The private sector managers both in the MNCs and the family-controlled enterprises, have formed their associations. The industries in which managerial unions formed in the MNCs include pharmaceuticals, engineering, chemicals, and consumer products (Glaxo, Guest Keen Williams, General Electric). Among the indigenously owned companies which have officers’ associations are: Grasim, Tata Electric, Mafatlal Group, Kamanis, etc.

Boundaries of Managerial Associations-

It is problematic to determine the limits of association constituency of managerial associations in India. Ramaswamy (1985) descrbies the boundaries of managerial associations with the caveat that his description presents only a general picture of the boundaries of a typical managerial association, and, as such, vast differences do exist in the managerial association boundaries in different organisations or even in different enterprises within the same industry.

According to Ramaswamy, at the base the managerial associations take up from where white-collar clerical and staff unions stop. At the apex, the managerial associations would evidently leave out the top layer of managers who may not join, or be acceptable to the associations. What lies in between these two points is association territory.

      Apex (where top layer of managers are left out)

     Base (where white-collar clerical and staff unions stop)

If we turn our attention to the differences in the boundaries of the managerial associations in different organisations/industries, we may notice white-collar workers (at the base) teaming up with managers in some banks. Similarly, at the apex the reach of the managerial association varies from one organisation to another. In some commercial banks, association membership normally stops at the Regional Manager. In the Life Insurance Corporation, the membership extends a title further, with the Zonal Managers also joining the association. The steel plants and coal mines probably represent the ultimate, with the association membership reaching right up to the level of General Manager.

Managements Reactions to Managerial Associations-

  1. Managements’ response to officers;/managers’ associations in public sector have varied over time. The initial response in almost all cases was one of antagonism and hostility. In the Post-Emergency period there was change in the attitude of the managements towards managerial associations.
  2. As the managements started dealing with the managerial associations, they discovered that the association of officers/managers is not an evil force. As such, many of them gave de facto recognition to these associations and a working relationship got established between managements and managerial associations.
  3. In the private sector, the attitude of the top management towards the managerial associations was in general hostile. Although the managerial associations do continue to exist in this sector, reportedly, they are not quite comfortable with their top managements.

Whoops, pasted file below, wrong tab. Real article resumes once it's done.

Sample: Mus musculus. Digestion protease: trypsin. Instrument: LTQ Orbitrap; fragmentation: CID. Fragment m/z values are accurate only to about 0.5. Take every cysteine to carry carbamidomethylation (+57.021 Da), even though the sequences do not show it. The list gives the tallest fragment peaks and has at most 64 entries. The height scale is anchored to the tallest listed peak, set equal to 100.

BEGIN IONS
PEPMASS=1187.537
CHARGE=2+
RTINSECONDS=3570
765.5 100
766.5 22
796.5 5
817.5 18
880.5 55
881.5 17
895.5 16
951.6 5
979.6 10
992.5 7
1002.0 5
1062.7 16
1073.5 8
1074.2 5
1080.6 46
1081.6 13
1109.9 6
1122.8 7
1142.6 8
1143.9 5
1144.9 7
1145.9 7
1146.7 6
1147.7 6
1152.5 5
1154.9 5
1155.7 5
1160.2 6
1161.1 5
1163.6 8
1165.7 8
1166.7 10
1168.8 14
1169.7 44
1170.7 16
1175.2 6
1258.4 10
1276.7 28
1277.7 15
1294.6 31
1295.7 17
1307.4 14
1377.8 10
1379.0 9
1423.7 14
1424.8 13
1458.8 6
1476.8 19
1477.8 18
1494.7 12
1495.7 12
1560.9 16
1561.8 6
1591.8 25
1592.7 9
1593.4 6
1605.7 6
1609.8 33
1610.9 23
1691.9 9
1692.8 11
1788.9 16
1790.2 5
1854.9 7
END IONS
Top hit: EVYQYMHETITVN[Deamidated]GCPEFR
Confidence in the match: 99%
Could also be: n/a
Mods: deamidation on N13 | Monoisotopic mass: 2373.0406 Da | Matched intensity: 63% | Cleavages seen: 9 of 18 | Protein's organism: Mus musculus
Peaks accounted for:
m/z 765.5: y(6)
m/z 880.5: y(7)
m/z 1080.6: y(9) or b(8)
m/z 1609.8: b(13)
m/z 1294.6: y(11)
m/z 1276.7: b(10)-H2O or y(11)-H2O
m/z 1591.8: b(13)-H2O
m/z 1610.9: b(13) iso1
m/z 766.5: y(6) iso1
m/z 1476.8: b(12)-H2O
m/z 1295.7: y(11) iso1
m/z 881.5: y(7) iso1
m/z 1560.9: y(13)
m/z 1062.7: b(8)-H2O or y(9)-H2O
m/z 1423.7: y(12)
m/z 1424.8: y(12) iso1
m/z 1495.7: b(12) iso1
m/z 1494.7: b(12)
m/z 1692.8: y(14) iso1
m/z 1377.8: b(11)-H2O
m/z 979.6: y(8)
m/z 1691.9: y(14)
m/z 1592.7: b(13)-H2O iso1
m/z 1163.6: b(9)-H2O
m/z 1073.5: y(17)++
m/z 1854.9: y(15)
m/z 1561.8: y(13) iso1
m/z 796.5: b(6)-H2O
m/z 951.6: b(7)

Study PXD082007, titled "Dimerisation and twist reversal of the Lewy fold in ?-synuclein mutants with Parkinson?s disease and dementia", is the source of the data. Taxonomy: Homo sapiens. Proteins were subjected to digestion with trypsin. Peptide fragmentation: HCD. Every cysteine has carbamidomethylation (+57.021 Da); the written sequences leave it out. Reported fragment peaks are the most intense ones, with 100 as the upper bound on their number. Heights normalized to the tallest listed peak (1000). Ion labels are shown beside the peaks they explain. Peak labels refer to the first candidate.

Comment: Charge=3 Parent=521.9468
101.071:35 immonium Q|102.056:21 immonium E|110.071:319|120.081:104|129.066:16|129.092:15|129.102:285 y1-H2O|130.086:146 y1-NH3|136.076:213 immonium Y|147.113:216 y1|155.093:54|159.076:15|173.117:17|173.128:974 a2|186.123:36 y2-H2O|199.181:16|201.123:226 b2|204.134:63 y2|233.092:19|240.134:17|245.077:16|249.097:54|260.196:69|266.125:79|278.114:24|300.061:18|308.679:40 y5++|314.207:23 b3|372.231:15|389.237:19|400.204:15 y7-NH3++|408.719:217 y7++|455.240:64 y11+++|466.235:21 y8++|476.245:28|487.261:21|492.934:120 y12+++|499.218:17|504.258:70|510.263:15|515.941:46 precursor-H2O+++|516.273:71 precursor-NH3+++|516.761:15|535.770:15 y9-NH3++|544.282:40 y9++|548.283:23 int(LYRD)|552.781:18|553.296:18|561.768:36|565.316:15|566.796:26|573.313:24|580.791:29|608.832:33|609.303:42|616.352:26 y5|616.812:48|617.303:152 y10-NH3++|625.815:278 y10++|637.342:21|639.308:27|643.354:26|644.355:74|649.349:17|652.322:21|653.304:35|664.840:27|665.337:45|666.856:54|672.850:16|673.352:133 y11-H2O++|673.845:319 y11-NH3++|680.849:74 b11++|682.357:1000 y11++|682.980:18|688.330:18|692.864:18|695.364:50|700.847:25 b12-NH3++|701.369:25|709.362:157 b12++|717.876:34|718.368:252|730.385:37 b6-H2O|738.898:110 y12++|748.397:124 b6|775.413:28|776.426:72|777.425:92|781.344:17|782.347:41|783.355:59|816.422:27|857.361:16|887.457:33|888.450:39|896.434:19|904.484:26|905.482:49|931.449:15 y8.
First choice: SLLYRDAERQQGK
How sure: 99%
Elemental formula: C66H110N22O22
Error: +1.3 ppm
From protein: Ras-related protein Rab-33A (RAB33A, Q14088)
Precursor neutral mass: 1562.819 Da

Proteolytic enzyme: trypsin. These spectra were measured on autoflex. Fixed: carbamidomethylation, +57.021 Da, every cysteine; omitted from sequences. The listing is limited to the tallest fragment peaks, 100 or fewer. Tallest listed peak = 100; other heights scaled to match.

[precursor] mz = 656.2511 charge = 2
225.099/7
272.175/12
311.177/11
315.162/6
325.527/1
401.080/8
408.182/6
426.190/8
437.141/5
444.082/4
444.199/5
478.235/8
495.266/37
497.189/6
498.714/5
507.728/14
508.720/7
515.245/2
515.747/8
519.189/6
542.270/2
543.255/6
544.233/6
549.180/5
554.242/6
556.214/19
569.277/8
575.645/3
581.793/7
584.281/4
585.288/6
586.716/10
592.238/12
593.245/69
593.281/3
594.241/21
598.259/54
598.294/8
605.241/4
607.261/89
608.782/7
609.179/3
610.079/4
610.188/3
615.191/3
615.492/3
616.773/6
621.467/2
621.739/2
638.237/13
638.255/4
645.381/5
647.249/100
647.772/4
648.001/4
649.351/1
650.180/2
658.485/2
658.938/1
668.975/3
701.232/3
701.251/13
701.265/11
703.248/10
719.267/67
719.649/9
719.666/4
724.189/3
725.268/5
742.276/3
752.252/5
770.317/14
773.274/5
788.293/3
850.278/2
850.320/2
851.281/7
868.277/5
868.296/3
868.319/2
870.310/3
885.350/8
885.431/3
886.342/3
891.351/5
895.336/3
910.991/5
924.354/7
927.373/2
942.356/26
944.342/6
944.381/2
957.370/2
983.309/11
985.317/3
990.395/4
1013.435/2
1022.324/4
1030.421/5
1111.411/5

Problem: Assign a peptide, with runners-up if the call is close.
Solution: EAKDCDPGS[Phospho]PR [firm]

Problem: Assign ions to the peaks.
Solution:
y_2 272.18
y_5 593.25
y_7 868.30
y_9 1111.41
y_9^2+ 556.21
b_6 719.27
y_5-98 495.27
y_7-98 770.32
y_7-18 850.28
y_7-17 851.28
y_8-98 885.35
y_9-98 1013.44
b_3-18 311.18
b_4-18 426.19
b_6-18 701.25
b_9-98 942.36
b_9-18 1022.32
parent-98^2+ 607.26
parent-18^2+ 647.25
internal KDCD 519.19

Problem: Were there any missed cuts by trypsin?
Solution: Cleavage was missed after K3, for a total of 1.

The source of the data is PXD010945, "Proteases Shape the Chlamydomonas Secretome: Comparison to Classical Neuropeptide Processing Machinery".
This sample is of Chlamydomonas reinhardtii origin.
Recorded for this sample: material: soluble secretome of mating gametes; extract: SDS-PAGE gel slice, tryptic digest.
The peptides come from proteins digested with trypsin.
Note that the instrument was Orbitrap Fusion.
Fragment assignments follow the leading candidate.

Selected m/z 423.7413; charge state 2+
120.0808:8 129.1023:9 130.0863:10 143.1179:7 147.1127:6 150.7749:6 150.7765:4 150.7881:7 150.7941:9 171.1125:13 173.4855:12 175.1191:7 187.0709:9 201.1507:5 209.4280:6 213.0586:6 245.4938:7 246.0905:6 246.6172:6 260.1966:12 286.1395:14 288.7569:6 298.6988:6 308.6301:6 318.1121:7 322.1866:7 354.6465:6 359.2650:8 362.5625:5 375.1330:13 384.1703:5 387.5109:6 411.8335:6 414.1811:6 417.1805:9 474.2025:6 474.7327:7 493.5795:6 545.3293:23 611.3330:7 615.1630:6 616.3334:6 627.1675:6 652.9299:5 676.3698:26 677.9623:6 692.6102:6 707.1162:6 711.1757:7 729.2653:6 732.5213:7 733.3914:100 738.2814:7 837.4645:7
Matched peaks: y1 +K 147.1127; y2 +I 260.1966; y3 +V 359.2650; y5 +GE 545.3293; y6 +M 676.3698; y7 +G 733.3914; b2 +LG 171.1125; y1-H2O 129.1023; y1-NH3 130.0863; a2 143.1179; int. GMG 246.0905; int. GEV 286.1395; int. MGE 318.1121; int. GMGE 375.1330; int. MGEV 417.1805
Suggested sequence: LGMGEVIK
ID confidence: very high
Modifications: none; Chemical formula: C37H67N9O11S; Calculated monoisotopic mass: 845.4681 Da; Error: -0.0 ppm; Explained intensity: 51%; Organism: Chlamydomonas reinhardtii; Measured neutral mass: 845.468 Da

Why managerial unionism?

Some of the major causes for the formation of managerial unions in India are:

  1. Narrowing Wage Differentials-There is a wide-spread feeling among the managers that compared to unionised cadre of workmen they are getting a raw deal from their employers in terms of remuneration. They complain about the narrowing differentials between the emoluments of junior officers and the wages of the senior workmen.
  2. Loss of Identity-Like workers, managers too experience a loss of power, a facelessness among the changes and reorganisation of enterprises in the modern world. Many managers, especially, the junior ones have little access to information pertaining to the company.
  3. Job Insecurity-While one of the hardest things in Indian industry is to terminate the services of a worker, it is not very difficult to remove the managers from their jobs. Even in the public sector, the junior and middle level managers do not have the job security.

Under the industrial Disputes Act, 1947, the workmen enjoy job security, and they are entitled to : a) Lay-off compensation, if laid-off; b) retrenchment compensation, if retrenched: and c) some sort of statutory compensation in case the establishment is closed down or its ownership is transferred.

  1. Perceived Need for Protection from Militant Trade Unionism-As the junior and the middle level managers are responsible for translating managerial decisions into action, they are in the direct line of union fire. The unionised workmen and staff could make it difficult for the managers to take work from them due to their unions’ support and the protection they enjoy from labour legislation.
  2. Bureaucratic Culture-The bureaucratic culture which characterises the working environment of all public enterprises is another factor contributing to the emergence of managerial unionism. In these organisation, the junior and the middle level managers feel lost, as the decisions are taken unilaterally by the higher authorities or concerned Ministries.